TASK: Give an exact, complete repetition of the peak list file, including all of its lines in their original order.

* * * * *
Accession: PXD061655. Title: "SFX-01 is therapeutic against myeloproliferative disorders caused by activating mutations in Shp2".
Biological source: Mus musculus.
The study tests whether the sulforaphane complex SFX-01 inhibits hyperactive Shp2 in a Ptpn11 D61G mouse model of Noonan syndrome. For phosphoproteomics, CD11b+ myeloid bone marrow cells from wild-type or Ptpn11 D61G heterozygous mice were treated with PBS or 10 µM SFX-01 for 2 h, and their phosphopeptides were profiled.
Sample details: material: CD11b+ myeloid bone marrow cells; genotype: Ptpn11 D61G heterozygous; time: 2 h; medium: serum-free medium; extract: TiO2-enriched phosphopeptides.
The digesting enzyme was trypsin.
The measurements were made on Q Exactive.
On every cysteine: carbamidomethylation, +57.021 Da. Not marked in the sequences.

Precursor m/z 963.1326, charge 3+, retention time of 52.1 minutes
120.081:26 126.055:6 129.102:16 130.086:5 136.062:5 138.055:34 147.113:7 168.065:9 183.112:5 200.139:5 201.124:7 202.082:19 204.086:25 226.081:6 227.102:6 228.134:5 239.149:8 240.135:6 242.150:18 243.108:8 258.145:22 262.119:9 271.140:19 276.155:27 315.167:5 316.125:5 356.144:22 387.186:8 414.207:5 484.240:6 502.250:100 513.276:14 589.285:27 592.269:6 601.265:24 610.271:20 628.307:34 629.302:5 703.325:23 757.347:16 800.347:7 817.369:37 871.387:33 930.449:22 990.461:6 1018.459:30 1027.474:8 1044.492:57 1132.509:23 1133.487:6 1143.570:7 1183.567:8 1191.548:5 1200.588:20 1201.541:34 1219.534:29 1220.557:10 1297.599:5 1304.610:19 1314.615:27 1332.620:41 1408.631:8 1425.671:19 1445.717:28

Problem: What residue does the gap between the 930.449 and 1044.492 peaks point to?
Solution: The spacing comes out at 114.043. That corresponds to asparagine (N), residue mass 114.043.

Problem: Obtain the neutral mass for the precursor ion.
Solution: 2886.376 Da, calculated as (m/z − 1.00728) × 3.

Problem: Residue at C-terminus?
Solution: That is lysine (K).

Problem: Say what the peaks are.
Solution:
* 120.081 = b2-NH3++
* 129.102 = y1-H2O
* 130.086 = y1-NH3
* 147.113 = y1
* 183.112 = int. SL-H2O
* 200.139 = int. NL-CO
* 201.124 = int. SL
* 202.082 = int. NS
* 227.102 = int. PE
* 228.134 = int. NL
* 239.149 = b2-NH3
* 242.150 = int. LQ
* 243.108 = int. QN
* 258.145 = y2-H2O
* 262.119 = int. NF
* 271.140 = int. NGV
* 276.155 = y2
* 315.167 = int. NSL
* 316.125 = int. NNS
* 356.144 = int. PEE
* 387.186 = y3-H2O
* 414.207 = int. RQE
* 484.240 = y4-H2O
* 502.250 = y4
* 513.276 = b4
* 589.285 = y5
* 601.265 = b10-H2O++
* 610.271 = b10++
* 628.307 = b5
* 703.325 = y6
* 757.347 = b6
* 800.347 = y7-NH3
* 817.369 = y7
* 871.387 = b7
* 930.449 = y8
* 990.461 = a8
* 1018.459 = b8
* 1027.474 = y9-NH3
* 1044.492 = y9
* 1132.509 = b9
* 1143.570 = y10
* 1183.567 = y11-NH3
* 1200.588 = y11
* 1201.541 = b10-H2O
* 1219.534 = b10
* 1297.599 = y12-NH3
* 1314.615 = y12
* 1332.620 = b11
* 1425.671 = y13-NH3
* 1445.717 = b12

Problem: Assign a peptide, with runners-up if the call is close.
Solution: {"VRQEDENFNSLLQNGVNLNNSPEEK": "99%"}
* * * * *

Accession: PXD061655. Title: "SFX-01 is therapeutic against myeloproliferative disorders caused by activating mutations in Shp2".
Biological source: Mus musculus.
The study tests whether the sulforaphane complex SFX-01 inhibits hyperactive Shp2 in a Ptpn11 D61G mouse model of Noonan syndrome. For phosphoproteomics, CD11b+ myeloid bone marrow cells from wild-type or Ptpn11 D61G heterozygous mice were treated with PBS or 10 µM SFX-01 for 2 h, and their phosphopeptides were profiled.
Sample details: material: CD11b+ myeloid bone marrow cells; genotype: Ptpn11 D61G heterozygous; time: 2 h; medium: serum-free medium; extract: TiO2-enriched phosphopeptides.
The digesting enzyme was trypsin.
The measurements were made on Q Exactive.
On every cysteine: carbamidomethylation, +57.021 Da. Not marked in the sequences.

Precursor m/z 963.1326, charge 3+, retention time of 52.1 minutes
120.081:26 126.055:6 129.102:16 130.086:5 136.062:5 138.055:34 147.113:7 168.065:9 183.112:5 200.139:5 201.124:7 202.082:19 204.086:25 226.081:6 227.102:6 228.134:5 239.149:8 240.135:6 242.150:18 243.108:8 258.145:22 262.119:9 271.140:19 276.155:27 315.167:5 316.125:5 356.144:22 387.186:8 414.207:5 484.240:6 502.250:100 513.276:14 589.285:27 592.269:6 601.265:24 610.271:20 628.307:34 629.302:5 703.325:23 757.347:16 800.347:7 817.369:37 871.387:33 930.449:22 990.461:6 1018.459:30 1027.474:8 1044.492:57 1132.509:23 1133.487:6 1143.570:7 1183.567:8 1191.548:5 1200.588:20 1201.541:34 1219.534:29 1220.557:10 1297.599:5 1304.610:19 1314.615:27 1332.620:41 1408.631:8 1425.671:19 1445.717:28

Problem: What residue does the gap between the 930.449 and 1044.492 peaks point to?
Solution: The spacing comes out at 114.043. That corresponds to asparagine (N), residue mass 114.043.

Problem: Obtain the neutral mass for the precursor ion.
Solution: 2886.376 Da, calculated as (m/z − 1.00728) × 3.

Problem: Residue at C-terminus?
Solution: That is lysine (K).

Problem: Say what the peaks are.
Solution:
* 120.081 = b2-NH3++
* 129.102 = y1-H2O
* 130.086 = y1-NH3
* 147.113 = y1
* 183.112 = int. SL-H2O
* 200.139 = int. NL-CO
* 201.124 = int. SL
* 202.082 = int. NS
* 227.102 = int. PE
* 228.134 = int. NL
* 239.149 = b2-NH3
* 242.150 = int. LQ
* 243.108 = int. QN
* 258.145 = y2-H2O
* 262.119 = int. NF
* 271.140 = int. NGV
* 276.155 = y2
* 315.167 = int. NSL
* 316.125 = int. NNS
* 356.144 = int. PEE
* 387.186 = y3-H2O
* 414.207 = int. RQE
* 484.240 = y4-H2O
* 502.250 = y4
* 513.276 = b4
* 589.285 = y5
* 601.265 = b10-H2O++
* 610.271 = b10++
* 628.307 = b5
* 703.325 = y6
* 757.347 = b6
* 800.347 = y7-NH3
* 817.369 = y7
* 871.387 = b7
* 930.449 = y8
* 990.461 = a8
* 1018.459 = b8
* 1027.474 = y9-NH3
* 1044.492 = y9
* 1132.509 = b9
* 1143.570 = y10
* 1183.567 = y11-NH3
* 1200.588 = y11
* 1201.541 = b10-H2O
* 1219.534 = b10
* 1297.599 = y12-NH3
* 1314.615 = y12
* 1332.620 = b11
* 1425.671 = y13-NH3
* 1445.717 = b12

Problem: Assign a peptide, with runners-up if the call is close.
Solution: {"VRQEDENFNSLLQNGVNLNNSPEEK": "99%"}